Prenatal Exposure to Aluminum and Status of Selected Essential Trace Elements in Rural South AfricanWomen at Delivery
AuthorRollin, Halina B.; Nogueira, Claudina; Olutola, Bukola G; Channa, Kalavati; Odland, Jon Øyvind
This study sought to evaluate the in utero exposure to aluminum and status of selected trace elements in South African women at delivery since aluminum is known to be toxic in all developmental stages even at low concentrations. Serum aluminum was negatively correlated with aluminum in urine, both uncorrected and corrected for creatinine, which suggests the retention of aluminum in body stores. Serum copper and zinc levels were found to be high in this study population. Serum copper levels were negatively correlated with aluminum in serum (β = −0.095; p = 0.05). There was a marginal negative correlation between aluminum levels in serum and manganese levels in whole blood (β = −0.087; p = 0.08). Copper levels in maternal serum were negatively correlated with birth weight and the length of neonates. There were a number of positive correlations between maternal characteristics and birth outcomes. Mothers who consumed root vegetables frequently appeared to be protected from aluminum retention and increased body burden since their serum aluminum levels were found to be significantly lower. The findings of the current study can be used as a baseline for further research on aluminum exposure and its associated interactions and outcomes in vulnerable populations.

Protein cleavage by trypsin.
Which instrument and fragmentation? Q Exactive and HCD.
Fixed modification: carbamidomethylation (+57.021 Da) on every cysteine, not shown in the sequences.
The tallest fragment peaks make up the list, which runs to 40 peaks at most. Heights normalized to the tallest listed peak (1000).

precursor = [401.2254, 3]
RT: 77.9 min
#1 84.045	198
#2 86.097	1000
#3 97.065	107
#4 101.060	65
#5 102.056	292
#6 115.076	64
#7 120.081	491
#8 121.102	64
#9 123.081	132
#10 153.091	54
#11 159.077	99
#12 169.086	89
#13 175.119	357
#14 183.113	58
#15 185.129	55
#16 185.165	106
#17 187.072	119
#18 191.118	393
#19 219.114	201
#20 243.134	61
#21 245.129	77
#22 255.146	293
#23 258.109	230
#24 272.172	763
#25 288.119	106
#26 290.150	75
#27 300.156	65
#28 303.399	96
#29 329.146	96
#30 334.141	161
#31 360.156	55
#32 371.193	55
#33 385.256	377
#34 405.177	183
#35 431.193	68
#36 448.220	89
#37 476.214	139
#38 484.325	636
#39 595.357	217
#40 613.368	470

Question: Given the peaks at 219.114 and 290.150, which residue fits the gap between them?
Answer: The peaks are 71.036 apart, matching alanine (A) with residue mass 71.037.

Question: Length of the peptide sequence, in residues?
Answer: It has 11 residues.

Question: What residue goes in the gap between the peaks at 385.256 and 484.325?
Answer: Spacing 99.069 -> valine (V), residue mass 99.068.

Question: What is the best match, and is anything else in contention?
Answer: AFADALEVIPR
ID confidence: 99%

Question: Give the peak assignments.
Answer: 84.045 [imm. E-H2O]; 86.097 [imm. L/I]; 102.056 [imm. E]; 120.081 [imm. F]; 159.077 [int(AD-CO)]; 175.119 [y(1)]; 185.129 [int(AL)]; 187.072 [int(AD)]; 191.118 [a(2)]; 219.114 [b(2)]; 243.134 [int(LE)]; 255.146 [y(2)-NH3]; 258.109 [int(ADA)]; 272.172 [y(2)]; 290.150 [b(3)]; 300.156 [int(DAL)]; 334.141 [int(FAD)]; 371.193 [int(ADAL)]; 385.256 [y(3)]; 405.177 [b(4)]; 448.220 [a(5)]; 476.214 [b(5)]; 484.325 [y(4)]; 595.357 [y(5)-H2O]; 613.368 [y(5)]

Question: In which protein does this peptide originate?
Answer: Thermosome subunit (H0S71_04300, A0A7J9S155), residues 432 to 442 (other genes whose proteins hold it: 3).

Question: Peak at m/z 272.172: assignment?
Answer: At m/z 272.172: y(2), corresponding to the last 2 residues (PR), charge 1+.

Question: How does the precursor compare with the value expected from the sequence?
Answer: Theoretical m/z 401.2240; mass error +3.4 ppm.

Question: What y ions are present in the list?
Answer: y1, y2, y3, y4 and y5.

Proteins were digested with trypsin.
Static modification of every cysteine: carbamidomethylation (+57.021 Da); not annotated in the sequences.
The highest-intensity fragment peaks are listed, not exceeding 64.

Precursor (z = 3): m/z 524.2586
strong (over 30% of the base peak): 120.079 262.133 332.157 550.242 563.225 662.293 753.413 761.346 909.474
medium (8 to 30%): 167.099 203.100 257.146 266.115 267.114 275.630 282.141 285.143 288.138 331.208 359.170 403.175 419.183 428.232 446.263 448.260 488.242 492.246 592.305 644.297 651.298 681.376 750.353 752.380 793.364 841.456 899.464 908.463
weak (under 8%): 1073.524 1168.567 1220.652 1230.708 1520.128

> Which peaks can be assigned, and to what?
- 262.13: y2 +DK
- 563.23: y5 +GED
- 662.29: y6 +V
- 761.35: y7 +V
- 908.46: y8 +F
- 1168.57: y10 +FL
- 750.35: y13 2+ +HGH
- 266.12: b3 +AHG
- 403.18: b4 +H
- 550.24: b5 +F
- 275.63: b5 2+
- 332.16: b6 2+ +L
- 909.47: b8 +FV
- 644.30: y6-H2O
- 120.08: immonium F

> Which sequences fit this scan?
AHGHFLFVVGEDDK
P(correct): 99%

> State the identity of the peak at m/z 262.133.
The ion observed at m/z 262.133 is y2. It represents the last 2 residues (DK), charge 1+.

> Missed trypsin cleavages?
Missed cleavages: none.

Source at: http://doi.org/10.3390/ijerph15071494